Wednesday, July 29, 2009
Reasons Bing Will not Dominate Google
It looks like Bing is here to stay. For those of you that have somehow made it to this blog post without encountering Bing online or through the media blitz, Bing is Microsoft's new pet search engine - I'm sorry; they call it a decision engine. They also call it a Google Killer.
And while I have been tweaking this post for a few days now, and today a deal was sealed between Yahoo and Microsoft, I believe the argument still stands. Here are a couple reasons that Bing/Yahoo will not overrun Google.
The Raw Numbers
The last Neilsen Online numbers for search engine usage (May 2009), Google was over 63%. Yahoo and MSN/Live together were less than 27%. And while Google and Yahoo (and even AOL and Ask) total users had increased from last year, MSN dropped by almost 15%.
We all know Google. The simplicity of its home page is a beautiful thing and a psychological comfort to many of us. People are creatures of habit and while novelty may lead some to seek out Bing, most will go back to what they're used to.
Mystery Meat Home Page
What the hell?
One of the reasons that Google is successful is the simplicity of it: one box, two buttons. The Bing home page is variable. There is an image of some sort littered with invisible boxes with information mildly relevant to the image. (note the one on the American Flag in the image above.)
This is mystery meat in the worst way: not only do you have to mouse over the boxes to see information that may or may not relate to the piece of the picture you are mousing over, you actually have to hunt for the boxes because they do not appear until you mouse over (or near) them.
Why is this bad? A large part of good design is abundant clarity that allows visitors to intuitively navigate to or use your page to gain the information they are looking for. Without distraction. On the contrary, Microsoft is employing design elements that are tried and true examples of worst practice.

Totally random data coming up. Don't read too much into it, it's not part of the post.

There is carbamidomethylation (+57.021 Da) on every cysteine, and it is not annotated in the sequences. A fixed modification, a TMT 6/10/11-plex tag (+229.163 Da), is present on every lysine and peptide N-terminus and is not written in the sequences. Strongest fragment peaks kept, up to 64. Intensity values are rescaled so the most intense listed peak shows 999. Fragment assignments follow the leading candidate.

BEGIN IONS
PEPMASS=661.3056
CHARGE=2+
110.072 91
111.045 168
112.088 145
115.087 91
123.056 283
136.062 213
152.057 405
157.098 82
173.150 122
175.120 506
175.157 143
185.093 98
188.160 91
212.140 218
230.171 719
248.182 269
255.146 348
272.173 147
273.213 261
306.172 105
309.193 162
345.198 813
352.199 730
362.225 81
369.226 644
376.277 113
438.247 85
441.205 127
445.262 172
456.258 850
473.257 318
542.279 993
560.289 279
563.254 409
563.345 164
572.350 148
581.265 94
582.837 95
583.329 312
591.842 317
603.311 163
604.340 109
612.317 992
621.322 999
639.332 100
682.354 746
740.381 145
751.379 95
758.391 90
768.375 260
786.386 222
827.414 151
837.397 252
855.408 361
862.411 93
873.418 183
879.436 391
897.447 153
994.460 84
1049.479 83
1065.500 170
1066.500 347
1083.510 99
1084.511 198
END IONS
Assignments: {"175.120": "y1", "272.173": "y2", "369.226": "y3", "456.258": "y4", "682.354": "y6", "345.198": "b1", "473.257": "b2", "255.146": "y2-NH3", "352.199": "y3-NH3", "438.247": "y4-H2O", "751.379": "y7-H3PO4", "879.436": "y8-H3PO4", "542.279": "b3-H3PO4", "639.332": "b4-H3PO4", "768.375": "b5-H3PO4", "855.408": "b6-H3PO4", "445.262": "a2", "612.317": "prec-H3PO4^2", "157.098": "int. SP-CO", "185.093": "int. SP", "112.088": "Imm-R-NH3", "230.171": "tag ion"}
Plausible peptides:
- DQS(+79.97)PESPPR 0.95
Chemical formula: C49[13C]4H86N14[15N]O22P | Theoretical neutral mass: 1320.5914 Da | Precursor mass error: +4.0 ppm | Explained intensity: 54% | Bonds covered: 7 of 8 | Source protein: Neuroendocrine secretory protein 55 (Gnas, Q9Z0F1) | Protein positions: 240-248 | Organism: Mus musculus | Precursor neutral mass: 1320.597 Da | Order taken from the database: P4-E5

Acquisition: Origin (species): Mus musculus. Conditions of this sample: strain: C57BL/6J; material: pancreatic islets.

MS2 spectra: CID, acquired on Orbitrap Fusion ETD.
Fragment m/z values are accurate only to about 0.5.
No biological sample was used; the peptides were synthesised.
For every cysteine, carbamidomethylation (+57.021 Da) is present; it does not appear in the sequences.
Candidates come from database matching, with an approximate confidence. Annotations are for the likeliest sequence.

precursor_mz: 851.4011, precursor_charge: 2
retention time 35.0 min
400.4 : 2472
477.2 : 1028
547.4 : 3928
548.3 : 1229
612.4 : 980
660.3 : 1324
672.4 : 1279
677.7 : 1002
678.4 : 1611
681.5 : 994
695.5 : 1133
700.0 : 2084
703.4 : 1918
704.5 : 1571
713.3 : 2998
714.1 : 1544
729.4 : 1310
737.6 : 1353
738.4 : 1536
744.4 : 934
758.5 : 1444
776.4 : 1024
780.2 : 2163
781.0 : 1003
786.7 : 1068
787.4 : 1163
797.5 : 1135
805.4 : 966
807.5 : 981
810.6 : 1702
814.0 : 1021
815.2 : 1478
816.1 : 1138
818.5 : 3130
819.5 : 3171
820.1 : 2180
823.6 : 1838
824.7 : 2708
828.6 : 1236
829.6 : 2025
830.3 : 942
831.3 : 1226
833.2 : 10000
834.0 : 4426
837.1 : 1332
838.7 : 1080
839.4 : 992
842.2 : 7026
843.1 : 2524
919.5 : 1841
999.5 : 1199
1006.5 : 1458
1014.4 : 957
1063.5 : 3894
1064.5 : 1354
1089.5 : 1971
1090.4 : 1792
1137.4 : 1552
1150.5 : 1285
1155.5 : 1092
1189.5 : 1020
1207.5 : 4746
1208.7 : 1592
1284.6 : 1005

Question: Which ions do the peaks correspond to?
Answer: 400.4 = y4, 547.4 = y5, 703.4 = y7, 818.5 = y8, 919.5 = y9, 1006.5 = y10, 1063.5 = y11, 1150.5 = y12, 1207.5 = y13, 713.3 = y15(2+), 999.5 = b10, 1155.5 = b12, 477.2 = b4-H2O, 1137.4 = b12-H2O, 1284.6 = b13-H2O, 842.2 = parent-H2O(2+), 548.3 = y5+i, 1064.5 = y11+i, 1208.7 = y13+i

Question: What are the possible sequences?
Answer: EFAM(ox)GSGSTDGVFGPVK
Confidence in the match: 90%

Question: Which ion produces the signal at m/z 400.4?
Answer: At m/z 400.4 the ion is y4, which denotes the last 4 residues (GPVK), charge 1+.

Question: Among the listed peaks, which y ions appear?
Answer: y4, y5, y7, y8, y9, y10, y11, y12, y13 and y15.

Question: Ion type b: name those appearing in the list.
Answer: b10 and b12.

Microsoft's MSN/Live Debacle History
First it was MSN. Then it was Live, but MSN was still there, bumming around with its hands in its pockets. Then MSN was still there but running the Live engine. And now it's calling itself Bing. Oh, MSN is still there, just running the Bing engine. And Live is still there linking you to Hotmail and Spaces (hehe, yes the MySpace wannabe is still extant).
Microsoft is already a target for being The Evil Empire. Toss in a history of confusion and failure as the basis of continuing confusion in branding and that's just untrustworthy business.
I'm guessing Bing will be around for a while - at least until MS takes a different tack. And I will work with it as a web developer because that's just good business practice. But even with this new Yahoo/Microsoft marriage of internet nobility, they are going to have a hard time getting their numbers to stabilize, let alone rise, let alone creep up on Google as a search engine.
But there's also that: Bing will always be the #1 decision engine.